Pullets and cockerels, which are like teenage hens and roosters, start to appear more like adults as they get bigger. They’ll start to gain amber flecks in their feathers. The males will be more noticeably amber, with color appearing on their neck and back first.
Amberlink Chicken Color for Adults
From a distance, these chickens look like they have pure white feathers like Delaware chickens. However, if you look at them more closely, you’ll notice that they have flecks of color too. Their white feathers have a hint of amber-like coloring in them, hence the name of the hybrid.
Like pullets and cockerels, the color patterns vary between hens and roosters. Female chickens have more noticeable color flecks on their wings and tails while males are more likely to be colorful on their necks and backs.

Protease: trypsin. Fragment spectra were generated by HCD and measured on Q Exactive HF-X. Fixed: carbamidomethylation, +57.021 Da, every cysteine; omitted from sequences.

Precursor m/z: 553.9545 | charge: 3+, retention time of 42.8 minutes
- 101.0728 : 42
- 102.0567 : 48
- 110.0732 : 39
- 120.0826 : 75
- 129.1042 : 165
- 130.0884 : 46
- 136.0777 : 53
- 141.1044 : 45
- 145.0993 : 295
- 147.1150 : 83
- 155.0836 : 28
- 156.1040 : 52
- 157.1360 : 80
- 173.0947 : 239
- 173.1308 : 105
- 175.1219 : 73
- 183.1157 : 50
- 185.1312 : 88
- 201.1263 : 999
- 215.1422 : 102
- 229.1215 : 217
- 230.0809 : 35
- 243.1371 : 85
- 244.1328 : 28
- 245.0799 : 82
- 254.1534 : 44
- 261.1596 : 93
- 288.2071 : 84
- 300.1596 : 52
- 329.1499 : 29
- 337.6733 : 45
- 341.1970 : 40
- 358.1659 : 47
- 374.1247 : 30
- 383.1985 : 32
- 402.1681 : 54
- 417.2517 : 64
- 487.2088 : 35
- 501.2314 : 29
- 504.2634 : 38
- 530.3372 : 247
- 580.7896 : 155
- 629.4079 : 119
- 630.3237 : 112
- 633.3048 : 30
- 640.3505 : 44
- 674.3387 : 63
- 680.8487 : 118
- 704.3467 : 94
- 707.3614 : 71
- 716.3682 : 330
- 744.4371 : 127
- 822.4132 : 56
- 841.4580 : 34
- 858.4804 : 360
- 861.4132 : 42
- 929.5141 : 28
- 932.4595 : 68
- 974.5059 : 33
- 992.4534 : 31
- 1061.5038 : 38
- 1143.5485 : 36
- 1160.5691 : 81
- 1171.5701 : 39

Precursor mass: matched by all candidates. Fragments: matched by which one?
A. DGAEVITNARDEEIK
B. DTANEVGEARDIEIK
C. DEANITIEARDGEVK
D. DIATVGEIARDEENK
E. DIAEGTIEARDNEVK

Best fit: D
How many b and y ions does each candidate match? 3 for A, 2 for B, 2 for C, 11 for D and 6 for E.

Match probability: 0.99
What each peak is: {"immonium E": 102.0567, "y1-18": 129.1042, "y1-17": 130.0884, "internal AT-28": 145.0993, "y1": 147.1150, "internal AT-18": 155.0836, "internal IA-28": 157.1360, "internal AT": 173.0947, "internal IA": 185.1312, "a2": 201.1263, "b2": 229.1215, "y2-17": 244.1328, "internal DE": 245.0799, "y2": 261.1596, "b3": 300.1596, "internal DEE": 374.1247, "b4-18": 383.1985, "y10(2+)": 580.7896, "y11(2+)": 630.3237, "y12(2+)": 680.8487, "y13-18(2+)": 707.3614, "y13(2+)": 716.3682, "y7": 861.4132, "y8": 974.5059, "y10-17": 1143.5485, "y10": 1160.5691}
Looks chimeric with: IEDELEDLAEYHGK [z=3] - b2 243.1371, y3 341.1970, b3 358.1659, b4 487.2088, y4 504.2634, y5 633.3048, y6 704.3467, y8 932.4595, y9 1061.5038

Amberlink Chicken Size and Weight
These birds are considered medium-sized chickens, and the females are larger than males so they can produce lots of eggs. Hens usually weigh about 6 pounds while roosters are closer to 4 or 5 pounds.
Unfortunately, hybrid chickens can be unpredictable though. Some might be much larger or smaller than this general range. Yet, even though they’re mixed with hefty birds like Rhode Island Reds, they usually don’t gain that trait from them. Smaller sizes are one of the downsides of hybrid birds.
Luckily, Amberlink chickens usually inherit a great personality, which is why they’re ideal for new chicken keepers. They’re considered friendly, gentle, and playful. All the potential parent breeds for these hybrids are usually friendly and easygoing, so that’s why Amberlinks are likely to behave well.
Are They Broody?
No, Amberlinks are rarely broody. Hybrid chickens are bred to be able to mass-produce eggs, so they won’t take the time to incubate their own eggs and care for chicks. It’s possible for an Amberlink hen to have some broody behaviors, but most hybrids never have an instinct to brood.
So, if you’d like to raise chicks, Amberlinks aren’t the best chickens for the job. If one of your birds lays fertilized eggs, you’ll need to incubate and hatch the eggs yourself.